What are your biggest project management challenges?

As a product person, what are your biggest project management challenges? Somewhere in the “agile good, waterfall bad” conversation, certain fundamentals got left behind and I’ve seen great people held back by not having these basic tools in their kit. I’m working on a piece (“A crash course in project management for product managers”), where I hope to cover the basics in a lightweight way that’s relevant to product people.


I would say getting estimates from devs and giving visibility to stakeholders on the status of items without having a flood of meetings


Oh I am looking forward to this piece, Wayne; something I have thought up writing for my essay at some point from the project managers POV working with PMs.

This was a big change for me when I joined a big company and suddenly having to work with Product Managers. One thing I saw was that some PMs were very territorial and actively kept project managers out of technical or product exploration discussions because they felt it would hinder the process if we suddenly started asking “is it doable questions too early”. Sometimes what sounds wicked awesome isn’t always right or achievable given the constraints. Don’t run from constraints, use them as an asset to shape your product direction.


Stakeholder management + cross-functional visibility and alignment. I (think) I’m abnormal in that I enjoy this aspect of the job but it’s still a challenge at every startup I’ve been at - especially now that we’re all remote.


Looking forward to the article! My prior company transitioned to Scrum Agile after having no declared development framework the first few years. With the change all our project and program managers were either let go or asked to work as a scrum masters. This meant all the project management work fell on the PMs who were already filling in gaps in both UX and product marketing. What made this so challenging was that several PMs lacked this skillset (myself included) and it was critical as there were a lot of dependencies on internal / external teams based on how we were structured. I did my own crash course on project management and partnered with others with strengths in this area but the gap was never really addressed by product leadership. Our execution did not improve and the company wasn’t able to win business from competitors. A third of the company was let go over a month ago as a result. I suppose this is a cautionary tale of why not to ignore this problem.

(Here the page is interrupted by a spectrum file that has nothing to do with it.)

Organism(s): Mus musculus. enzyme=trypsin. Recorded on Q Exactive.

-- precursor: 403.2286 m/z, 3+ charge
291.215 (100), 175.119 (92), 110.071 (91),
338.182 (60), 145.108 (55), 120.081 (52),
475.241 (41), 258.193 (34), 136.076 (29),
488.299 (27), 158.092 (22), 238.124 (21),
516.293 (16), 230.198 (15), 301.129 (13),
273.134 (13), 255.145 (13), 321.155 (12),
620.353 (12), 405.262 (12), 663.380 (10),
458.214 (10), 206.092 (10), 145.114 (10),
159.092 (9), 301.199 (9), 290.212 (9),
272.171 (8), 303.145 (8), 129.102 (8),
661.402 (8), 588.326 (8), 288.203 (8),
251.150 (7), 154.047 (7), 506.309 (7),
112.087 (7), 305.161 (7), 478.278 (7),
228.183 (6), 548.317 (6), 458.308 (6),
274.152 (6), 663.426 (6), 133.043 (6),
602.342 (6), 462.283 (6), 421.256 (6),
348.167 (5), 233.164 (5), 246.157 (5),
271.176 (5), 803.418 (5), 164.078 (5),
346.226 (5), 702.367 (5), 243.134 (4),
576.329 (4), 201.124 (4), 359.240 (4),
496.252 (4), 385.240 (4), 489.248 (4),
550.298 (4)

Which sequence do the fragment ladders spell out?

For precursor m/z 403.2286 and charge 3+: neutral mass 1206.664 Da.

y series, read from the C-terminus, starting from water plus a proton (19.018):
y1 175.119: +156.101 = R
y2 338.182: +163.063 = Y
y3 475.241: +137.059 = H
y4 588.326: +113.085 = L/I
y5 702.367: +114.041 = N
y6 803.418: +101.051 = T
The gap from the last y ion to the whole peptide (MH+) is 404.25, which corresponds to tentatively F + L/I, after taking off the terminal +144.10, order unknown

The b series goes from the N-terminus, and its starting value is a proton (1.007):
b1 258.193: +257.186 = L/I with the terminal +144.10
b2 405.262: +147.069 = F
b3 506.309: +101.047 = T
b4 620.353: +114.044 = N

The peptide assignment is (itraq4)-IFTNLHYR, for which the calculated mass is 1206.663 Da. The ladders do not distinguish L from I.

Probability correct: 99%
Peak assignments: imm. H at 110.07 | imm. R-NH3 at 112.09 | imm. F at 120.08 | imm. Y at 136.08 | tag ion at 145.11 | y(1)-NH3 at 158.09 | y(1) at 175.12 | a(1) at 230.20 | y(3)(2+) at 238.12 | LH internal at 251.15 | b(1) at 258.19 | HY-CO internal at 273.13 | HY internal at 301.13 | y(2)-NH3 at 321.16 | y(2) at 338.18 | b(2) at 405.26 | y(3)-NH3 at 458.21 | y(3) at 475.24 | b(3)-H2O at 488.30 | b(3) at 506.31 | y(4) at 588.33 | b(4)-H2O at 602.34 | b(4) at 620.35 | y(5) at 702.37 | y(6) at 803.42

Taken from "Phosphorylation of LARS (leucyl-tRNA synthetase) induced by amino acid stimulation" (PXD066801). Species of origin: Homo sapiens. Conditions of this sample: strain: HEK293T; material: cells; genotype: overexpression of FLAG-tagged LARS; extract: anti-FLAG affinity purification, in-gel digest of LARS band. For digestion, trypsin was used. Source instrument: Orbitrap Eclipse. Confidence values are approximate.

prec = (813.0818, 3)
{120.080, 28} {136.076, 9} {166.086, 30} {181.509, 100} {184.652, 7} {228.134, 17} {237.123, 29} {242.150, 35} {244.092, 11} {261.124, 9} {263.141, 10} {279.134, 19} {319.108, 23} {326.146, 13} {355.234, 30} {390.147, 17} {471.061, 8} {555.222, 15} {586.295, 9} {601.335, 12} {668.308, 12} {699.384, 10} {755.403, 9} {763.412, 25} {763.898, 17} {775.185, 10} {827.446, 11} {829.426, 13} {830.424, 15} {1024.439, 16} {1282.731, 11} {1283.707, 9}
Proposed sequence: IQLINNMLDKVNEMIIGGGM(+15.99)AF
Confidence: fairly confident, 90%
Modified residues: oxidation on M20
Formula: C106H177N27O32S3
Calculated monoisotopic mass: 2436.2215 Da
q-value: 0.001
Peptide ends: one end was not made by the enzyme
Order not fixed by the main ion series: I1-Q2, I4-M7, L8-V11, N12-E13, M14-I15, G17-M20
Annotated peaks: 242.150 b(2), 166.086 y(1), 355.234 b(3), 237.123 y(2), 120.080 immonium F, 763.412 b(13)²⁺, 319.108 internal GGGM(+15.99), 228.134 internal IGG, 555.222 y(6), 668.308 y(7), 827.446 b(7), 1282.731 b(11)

That sounds horrible, @Michael. This is what I absolutely dislike about the dogmatic approach to agile. You can’t just read the Agile Scrum guide, fire all the project managers or think - we just need scrum masters now. This is genuinely a huge problem and something I know even the agile community have been trying to address. Agile is about a mindset and not prescription. When implementing agile you have to goals:

  • Faster and simplified decision making
  • Better information flow and knowledge exchange

That is literally it. Waterfall fails at both of these. If a company thinks agile is all about 2wk sprints and scrum masters, surprise, its a LOT simpler than that


@Karan, Yeah, neither of those things were accomplished. I wonder if would’ve been less dogmatic without the influence of Agile consultants. Design and data science were a complete afterthought in this implementation. I agree with the notion of agile being a mindset and not a prescription. We were probably more agile before if you follow this definition. Fortunately I got out before they implemented SAFe


@Michael, OH GOD. SAFe. Do not even get me started on that hocuspocus that is SAFe. I genuinely believe everyone has the capacity to be successful Project Managers - its not hard but with all these methodologies and hype, we ruin a lot of it.


This generated a much better conversation than I could’ve imagined! Definitely has my gears turning. I will be sure to share my final post when it’s ready.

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@Nathan - did you ever wind up writing this post on Project Management for Product Leaders? Or @Karan the essay you suggested on your transition to Technical Project Management?
My goal: to better understand what good project management looks like (vs. the corporate-speak/certification overload that a google search yields). I would love to hear how Product leaders who thrive on strategy and vision, learn and implement the necessary techniques to be effective Project Managers.
(adding this to the broader thread since when I searched for “project management” only found this one, which while applicable, is about a year old).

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